The WordPress.com stats helper monkeys prepared a 2014 annual report for this blog.
Here's an excerpt:
The concert hall at the Sydney Opera House holds 2,700 people. This blog was viewed about 9,200 times in 2014. If it were a concert at Sydney Opera House, it would take about 3 sold-out performances for that many people to see it.
Click here to see the complete report.
How does the DNR decide whether to aerate a lake to prevent winterkill of fish? The DNR does not aerate lakes, but they do issue permits to lake associations, counties and other local partners who want to aerate shallow lakes that are prone to winterkill due to lack of dissolved oxygen in the water. Public safety is the primary concern, so these permits require aerated parts of the lake to be clearly marked with thin ice signs and located away from high-traffic areas such as boat launches and snowmobile trails.
DNR fisheries and wildlife managers often provide guidance on whether or not aeration is a good idea for a given lake. Some shallow lakes are important habitat for water fowl, where fish compete with ducks and geese for food while stirring up sediment that can harm aquatic vegetation. In those cases natural winterkill of fish serves an important biological purpose. Marilyn Danks, DNR aeration program specialist.
What exactly is Arctic Smoke along the North Shore? What causes it? Arctic smoke occurs when the air is colder than Lake Superior’s water temperature. Lake Superior surface water is about 40 degrees at this time, but the air above the lake often plummets to well below zero. On most winter mornings, you can see steam from the warmer water rising and quickly cooling, creating the effect of smoke hanging above the water.
A rarer sight is spiraling columns known as steam devils, which occur when there is a large difference between the air temperature and the lake temperature. As the air coming off the lake cools rapidly, it creates updrafts that cause the spirals to form. You need very cold air temperatures and a slight wind to see them, but as we commonly have minus 20-degree days, you can usually catch them a couple times each winter. This is information from Kelsey Olson, Gosseberry Falls State Park naturalist.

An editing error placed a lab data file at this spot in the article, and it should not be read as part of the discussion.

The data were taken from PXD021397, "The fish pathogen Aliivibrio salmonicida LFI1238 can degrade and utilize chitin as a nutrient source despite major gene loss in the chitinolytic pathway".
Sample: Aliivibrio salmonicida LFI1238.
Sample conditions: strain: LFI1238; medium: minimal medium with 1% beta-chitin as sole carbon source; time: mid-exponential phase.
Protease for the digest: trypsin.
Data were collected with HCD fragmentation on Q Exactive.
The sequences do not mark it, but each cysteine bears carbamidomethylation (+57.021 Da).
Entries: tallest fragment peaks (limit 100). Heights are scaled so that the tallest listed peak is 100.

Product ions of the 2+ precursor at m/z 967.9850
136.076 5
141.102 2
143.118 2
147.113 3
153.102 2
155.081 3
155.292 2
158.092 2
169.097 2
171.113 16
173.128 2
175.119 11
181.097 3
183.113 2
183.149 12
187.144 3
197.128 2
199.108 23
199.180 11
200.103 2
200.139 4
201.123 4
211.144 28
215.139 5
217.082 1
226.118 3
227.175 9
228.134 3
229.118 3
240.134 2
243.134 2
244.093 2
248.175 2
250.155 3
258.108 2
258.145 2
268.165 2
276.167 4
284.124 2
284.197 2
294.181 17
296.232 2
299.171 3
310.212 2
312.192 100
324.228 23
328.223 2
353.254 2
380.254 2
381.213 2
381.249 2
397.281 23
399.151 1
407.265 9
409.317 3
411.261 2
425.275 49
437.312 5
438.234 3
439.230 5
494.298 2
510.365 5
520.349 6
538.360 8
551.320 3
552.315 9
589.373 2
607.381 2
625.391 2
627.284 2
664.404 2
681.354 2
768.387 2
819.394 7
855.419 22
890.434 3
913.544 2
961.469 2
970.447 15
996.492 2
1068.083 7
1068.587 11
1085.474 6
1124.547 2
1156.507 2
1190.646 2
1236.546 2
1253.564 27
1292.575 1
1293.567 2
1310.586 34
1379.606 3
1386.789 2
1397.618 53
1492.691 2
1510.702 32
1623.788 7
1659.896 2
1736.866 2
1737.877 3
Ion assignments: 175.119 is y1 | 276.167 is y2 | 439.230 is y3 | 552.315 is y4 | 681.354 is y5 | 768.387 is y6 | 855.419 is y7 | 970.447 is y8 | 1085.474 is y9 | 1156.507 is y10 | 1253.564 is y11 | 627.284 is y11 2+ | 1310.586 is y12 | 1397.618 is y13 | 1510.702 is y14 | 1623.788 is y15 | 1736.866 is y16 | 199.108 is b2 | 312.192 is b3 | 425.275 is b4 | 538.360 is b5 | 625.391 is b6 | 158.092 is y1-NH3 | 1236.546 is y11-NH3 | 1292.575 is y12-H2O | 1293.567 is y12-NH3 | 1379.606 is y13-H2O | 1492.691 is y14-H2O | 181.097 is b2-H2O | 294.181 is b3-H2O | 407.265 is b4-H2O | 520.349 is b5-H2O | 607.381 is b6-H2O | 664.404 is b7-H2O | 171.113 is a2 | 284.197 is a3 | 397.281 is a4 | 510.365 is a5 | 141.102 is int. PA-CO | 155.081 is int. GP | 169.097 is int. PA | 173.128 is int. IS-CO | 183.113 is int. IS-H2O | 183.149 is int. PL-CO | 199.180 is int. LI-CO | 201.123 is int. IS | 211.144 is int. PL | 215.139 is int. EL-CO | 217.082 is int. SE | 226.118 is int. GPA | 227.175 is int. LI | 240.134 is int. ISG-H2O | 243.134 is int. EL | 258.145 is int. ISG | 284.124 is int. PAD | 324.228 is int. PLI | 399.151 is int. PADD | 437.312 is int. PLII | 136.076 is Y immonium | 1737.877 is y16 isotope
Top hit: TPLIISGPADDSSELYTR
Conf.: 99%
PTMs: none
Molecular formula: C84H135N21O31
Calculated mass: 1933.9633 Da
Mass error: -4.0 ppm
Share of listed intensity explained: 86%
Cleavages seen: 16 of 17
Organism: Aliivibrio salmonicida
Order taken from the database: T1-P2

People can apply for early season spring wild turkey hunting permits now through Friday, Jan. 9, according to the DNR. The spring season, which runs from April 15 to May 28, is divided into eight time periods. Only people age 18 and older who want to hunt during the first three time periods [A-C] need to apply for a spring turkey permit. Permits for the remaining time periods [D-H] can be purchased over-the-counter.
Permits for the last five time periods and youth licenses for anytime period are sold over-the-counter starting March 1. Surplus adult licenses from the first three time periods, if available, are sold starting around mid-March.
“There are a lot of options for hunters. You can apply for an early spring permit or buy one over-the-counter,” said Steve Merchant, DNR wildlife population and regulations manager. “For the second year, we’ve let youth hunt during all of the time periods, which makes it easier to introduce a young person to turkey hunting.” In Minnesota, hunters can hunt wild turkeys in spring and fall, but spring turkey hunting is much more popular. The first spring hunting time period begins on Wednesday, April 15.
Turkeys rear their young after the spring hunting season, and nesting success can influence how many turkeys are present during the fall hunting season that runs from early October through early November. For more information on turkey hunting, see http://www.mndr.gov/hunting/turkey.